23. A mixed bag for me, though the NE corner rather redeemed the rest of it, especially 8a, 6d, & 11a. At one point, plodding along in the middle somewhere, I had this sense of ‘Omigod, I’m lost’, but suddenly 15d & 14a revealed themselves, and I found an end to the maze. 9d was my LOI and I ran for cover. Imagine that: me running these days. Thanks to DT and Zandio. 2.5* / 3.5*

    I truly was lost in the Elgar last night.

  24. I enjoyed this puzzle today…and managed to solve and parse it all unaided. Unusual for me on a Friday whoever the setter.

    Thanks to Zandio and to DT.

  25. Started slowly but soon picked up the pace and finished quite quickly for me. A splendid puzzle in my opinion. 1a gets my gold medal today.

  26. Time spent getting 10a put me into **.5 time.
    Got 3d but did not fully understand why until the penny dropped some time later.
    Great all round puzzle, very clever and satisfying.
    Many thanks Zandio and DT for the review.

  27. I vacillated between thinking this a hohum puzzle and enjoying it. Not at all easy, I had to use e-help copiously to keep going, fortunately I solved enough to get crossers. I really don’t have time today to spend much time on this so I may not be giving it a fair chance. I rather liked 1a, I like a hot and sweet man, and 6d amused, I do wish they’d say “y’know” instead of “like”.
    Thanks to Zandio and to DT for his unravelling many.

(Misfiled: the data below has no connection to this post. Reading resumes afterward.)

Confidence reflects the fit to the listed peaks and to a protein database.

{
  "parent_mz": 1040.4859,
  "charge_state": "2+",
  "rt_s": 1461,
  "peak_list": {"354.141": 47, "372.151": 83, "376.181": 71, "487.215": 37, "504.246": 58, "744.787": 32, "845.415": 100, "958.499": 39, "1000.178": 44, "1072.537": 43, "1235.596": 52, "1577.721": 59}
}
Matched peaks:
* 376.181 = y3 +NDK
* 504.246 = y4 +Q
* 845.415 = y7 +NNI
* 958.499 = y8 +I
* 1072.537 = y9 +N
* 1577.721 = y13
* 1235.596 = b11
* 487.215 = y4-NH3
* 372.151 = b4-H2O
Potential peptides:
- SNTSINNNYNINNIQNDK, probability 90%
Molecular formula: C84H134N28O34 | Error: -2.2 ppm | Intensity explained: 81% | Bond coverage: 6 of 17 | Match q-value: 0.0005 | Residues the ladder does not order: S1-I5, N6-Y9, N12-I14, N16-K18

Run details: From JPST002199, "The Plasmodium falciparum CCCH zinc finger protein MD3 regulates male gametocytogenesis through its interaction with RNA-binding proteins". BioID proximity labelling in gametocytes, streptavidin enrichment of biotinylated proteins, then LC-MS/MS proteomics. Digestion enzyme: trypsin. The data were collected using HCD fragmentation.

28. Only one word sums up this puzzle for me – Ghastly!
    Worst crossword for a long time, makes little sense.
    Not one for me in any way.
    *****/-as many as you like

    1. Instead of throwing your dummy out of the pram Brian, as you so often do, with a little more thought you could well have solved this puzzle quite easily. You have proved your ability on many previous occasions when completing far harder Dada prize puzzles on Sundays. I admit to taking far more of my Friday evening to complete this one than I usually do, but what a joy to finish it.
      My thanks to setter and DT alike. Nice one.

  29. So, a double Toughie day for us today. Nice if you are very smart, disappointing if you’re not. Very hard to understand why we need two difficult crosswords on the same day. Thanks to Zandio, but you beat me again, and congratulations and thanks to Deep Threat for being able to solve and provide the hints for us lesser mortals.

  30. First one I’ve had time to do for ages…thoroughly enjoyed although it took a bit of time getting back into the right (slightly obscure…) way of thinking! 🤪
    Thanks to Zandio for the entertaining puzzle, and of course to DT for the blog n hints👍
    Cheers!